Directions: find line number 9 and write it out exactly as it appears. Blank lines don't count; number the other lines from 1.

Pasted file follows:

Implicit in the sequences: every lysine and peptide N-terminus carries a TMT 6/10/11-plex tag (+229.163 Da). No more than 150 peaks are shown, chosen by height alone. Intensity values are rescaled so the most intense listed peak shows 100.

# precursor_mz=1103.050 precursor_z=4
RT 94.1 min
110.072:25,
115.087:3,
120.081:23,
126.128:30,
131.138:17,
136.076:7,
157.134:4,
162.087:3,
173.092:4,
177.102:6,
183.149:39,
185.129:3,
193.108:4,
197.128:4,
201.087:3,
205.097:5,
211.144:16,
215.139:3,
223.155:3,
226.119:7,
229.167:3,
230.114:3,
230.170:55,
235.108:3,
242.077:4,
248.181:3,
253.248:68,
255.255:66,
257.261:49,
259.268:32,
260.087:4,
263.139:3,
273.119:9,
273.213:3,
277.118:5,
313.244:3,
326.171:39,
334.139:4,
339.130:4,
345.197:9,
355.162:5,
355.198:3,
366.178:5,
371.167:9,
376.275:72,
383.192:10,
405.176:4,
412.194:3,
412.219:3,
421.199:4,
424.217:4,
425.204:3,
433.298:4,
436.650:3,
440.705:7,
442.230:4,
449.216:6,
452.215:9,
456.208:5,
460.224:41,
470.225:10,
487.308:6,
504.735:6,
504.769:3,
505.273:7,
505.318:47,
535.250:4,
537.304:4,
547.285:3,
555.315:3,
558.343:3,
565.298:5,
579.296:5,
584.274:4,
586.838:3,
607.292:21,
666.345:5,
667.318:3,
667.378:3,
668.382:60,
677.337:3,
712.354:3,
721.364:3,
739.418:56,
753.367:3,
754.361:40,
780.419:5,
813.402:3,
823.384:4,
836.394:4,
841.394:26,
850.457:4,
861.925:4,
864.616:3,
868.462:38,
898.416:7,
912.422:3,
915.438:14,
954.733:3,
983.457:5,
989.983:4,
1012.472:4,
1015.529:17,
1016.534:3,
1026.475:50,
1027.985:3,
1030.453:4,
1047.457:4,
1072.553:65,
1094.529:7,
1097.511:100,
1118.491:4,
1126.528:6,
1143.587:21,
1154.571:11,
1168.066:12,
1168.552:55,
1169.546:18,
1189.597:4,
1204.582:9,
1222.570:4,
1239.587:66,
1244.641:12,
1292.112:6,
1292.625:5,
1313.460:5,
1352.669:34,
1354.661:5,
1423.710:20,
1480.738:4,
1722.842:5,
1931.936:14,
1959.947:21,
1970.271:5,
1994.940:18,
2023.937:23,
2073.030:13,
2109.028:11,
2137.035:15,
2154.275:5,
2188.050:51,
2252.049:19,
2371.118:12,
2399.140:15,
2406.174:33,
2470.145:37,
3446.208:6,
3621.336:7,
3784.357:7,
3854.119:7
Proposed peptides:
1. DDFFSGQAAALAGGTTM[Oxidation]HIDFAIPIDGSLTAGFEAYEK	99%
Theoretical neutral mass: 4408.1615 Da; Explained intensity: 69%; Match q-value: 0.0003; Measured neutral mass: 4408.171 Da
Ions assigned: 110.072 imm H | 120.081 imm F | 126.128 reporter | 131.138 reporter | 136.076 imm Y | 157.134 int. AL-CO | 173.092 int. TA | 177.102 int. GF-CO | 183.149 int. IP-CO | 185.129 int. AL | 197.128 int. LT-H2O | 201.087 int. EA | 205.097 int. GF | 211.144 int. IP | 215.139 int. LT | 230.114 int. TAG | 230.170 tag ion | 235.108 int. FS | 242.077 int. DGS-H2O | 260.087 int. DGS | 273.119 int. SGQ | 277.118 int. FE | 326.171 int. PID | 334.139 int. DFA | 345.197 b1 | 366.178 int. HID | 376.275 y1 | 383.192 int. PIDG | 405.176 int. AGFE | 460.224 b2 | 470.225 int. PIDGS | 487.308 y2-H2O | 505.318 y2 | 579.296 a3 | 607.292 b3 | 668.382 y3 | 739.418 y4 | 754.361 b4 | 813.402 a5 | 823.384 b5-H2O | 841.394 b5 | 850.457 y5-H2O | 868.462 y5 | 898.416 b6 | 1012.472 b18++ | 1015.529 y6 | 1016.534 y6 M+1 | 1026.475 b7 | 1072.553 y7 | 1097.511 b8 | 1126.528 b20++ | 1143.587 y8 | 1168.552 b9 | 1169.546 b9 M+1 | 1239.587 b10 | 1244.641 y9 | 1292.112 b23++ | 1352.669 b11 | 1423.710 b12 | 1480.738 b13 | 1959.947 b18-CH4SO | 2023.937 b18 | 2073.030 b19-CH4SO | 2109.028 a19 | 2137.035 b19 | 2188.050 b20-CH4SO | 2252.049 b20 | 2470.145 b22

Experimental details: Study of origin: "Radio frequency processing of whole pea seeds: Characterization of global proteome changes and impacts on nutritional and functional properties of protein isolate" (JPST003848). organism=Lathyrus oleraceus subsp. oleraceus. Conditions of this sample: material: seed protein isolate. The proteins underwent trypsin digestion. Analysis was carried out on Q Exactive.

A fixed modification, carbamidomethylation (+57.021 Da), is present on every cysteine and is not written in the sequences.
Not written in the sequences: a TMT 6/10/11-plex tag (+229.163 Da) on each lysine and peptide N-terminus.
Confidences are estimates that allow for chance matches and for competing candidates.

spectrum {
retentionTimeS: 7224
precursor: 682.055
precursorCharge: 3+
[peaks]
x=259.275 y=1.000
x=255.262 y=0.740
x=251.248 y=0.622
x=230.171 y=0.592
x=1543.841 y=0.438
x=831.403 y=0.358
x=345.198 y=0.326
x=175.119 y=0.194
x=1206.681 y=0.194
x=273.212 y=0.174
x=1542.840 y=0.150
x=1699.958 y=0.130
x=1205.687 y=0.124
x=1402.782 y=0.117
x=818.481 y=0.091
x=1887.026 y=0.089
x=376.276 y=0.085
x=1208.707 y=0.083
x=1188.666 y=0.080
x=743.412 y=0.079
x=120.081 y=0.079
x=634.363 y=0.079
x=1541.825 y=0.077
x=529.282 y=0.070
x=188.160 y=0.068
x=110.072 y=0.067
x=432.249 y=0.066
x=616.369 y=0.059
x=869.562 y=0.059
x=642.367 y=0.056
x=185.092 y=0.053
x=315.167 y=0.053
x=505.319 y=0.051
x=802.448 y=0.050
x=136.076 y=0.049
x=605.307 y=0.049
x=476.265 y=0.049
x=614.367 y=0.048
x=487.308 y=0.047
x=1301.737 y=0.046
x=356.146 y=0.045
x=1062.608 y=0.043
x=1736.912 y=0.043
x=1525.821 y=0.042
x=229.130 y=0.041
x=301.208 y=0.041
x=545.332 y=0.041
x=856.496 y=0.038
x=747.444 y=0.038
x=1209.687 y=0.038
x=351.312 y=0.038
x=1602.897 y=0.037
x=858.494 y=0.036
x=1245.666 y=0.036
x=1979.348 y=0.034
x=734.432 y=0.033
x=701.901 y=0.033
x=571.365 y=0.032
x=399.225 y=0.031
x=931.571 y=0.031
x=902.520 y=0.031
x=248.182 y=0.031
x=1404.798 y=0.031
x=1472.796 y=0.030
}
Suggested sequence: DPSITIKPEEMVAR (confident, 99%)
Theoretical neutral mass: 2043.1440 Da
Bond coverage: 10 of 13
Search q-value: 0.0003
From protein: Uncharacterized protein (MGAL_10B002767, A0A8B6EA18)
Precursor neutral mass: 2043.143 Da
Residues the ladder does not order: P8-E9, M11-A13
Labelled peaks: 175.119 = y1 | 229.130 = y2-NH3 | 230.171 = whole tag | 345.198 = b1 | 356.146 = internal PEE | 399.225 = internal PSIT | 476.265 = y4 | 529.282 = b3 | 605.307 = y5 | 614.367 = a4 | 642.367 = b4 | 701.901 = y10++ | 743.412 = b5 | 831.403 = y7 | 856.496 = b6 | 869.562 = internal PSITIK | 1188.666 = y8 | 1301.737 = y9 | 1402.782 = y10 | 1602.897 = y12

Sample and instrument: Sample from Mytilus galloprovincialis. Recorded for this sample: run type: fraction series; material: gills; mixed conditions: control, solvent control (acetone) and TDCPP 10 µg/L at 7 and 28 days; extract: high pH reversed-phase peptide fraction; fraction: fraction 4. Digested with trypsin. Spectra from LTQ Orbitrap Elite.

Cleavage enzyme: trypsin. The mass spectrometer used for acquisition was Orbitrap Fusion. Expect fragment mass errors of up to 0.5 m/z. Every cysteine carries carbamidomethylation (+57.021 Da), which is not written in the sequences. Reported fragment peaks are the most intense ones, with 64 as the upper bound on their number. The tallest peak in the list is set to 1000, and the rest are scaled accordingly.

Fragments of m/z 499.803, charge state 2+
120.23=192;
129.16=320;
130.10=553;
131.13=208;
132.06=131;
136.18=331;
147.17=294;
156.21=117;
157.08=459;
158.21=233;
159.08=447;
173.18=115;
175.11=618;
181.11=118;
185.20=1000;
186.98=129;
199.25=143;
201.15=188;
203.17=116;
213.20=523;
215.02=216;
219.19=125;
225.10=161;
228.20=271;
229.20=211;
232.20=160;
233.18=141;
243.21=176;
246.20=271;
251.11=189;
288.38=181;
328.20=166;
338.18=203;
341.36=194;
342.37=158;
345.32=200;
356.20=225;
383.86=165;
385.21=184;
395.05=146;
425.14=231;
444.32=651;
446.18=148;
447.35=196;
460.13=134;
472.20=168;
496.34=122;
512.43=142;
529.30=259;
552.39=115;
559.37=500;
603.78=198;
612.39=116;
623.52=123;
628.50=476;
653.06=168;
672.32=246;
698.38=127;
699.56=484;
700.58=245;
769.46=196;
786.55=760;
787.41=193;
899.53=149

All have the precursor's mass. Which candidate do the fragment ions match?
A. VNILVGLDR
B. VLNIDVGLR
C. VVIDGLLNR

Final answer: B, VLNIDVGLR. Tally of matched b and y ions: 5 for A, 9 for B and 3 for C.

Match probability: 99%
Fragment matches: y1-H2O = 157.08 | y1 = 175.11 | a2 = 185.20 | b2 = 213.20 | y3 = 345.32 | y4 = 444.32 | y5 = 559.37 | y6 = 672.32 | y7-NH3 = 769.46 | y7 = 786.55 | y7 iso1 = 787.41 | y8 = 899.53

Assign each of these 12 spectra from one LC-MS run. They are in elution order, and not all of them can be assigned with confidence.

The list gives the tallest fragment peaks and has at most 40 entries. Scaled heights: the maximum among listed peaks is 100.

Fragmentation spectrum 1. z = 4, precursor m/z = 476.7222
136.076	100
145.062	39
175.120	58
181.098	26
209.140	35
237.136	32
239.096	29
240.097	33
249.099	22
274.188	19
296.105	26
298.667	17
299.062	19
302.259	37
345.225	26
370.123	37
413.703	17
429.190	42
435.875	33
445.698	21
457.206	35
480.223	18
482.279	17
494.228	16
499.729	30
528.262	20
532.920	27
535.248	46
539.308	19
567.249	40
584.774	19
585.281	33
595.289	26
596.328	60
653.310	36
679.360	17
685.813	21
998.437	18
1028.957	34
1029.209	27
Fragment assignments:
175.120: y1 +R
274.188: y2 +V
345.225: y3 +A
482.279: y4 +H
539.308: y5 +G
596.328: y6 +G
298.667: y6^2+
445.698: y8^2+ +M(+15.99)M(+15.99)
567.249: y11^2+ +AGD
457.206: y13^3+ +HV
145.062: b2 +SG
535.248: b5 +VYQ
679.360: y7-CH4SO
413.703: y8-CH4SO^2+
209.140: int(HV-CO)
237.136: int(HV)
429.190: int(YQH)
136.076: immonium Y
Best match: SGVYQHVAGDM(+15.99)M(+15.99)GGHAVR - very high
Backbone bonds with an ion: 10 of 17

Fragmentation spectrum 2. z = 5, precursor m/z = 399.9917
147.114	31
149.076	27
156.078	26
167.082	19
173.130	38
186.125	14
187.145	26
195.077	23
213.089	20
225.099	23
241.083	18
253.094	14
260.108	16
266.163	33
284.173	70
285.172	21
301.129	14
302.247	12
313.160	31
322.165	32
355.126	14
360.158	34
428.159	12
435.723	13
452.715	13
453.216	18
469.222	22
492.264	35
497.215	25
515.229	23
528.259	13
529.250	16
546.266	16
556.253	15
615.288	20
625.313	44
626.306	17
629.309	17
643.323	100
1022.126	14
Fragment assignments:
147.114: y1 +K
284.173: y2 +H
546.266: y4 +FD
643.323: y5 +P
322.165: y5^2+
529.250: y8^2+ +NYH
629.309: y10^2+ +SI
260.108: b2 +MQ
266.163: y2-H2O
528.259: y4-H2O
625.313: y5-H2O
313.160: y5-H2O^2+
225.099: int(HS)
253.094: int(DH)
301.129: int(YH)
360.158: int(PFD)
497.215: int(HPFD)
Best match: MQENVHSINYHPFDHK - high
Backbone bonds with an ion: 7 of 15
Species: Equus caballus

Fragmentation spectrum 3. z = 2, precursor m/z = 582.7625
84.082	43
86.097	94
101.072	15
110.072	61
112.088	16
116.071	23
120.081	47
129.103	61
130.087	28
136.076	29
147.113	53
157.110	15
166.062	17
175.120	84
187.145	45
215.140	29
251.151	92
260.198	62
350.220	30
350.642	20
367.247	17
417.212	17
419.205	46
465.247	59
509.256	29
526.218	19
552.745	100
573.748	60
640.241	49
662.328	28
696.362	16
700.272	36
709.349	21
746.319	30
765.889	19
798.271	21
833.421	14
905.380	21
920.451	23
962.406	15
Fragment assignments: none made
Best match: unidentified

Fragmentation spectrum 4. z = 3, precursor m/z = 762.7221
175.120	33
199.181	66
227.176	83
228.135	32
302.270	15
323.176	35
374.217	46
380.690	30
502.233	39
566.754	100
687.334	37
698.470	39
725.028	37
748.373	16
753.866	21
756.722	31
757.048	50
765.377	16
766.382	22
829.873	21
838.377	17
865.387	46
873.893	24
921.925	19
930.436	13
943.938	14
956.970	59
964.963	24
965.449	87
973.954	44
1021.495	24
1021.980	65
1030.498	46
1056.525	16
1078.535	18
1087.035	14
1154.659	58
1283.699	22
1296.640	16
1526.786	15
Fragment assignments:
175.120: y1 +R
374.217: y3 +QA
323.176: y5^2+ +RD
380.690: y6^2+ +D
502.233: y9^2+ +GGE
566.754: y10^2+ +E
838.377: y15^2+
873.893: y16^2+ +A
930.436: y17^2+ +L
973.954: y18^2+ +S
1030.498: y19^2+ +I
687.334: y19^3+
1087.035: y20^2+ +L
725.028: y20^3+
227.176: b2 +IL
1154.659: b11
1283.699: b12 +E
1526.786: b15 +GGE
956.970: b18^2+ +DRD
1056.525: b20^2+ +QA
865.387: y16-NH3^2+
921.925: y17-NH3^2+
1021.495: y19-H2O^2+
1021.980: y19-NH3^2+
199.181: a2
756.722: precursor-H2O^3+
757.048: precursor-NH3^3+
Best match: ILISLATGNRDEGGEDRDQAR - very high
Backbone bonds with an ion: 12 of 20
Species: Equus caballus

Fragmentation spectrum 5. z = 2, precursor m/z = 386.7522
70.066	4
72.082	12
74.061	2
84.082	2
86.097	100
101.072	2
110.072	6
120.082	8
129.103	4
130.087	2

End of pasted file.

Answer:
136.076:7,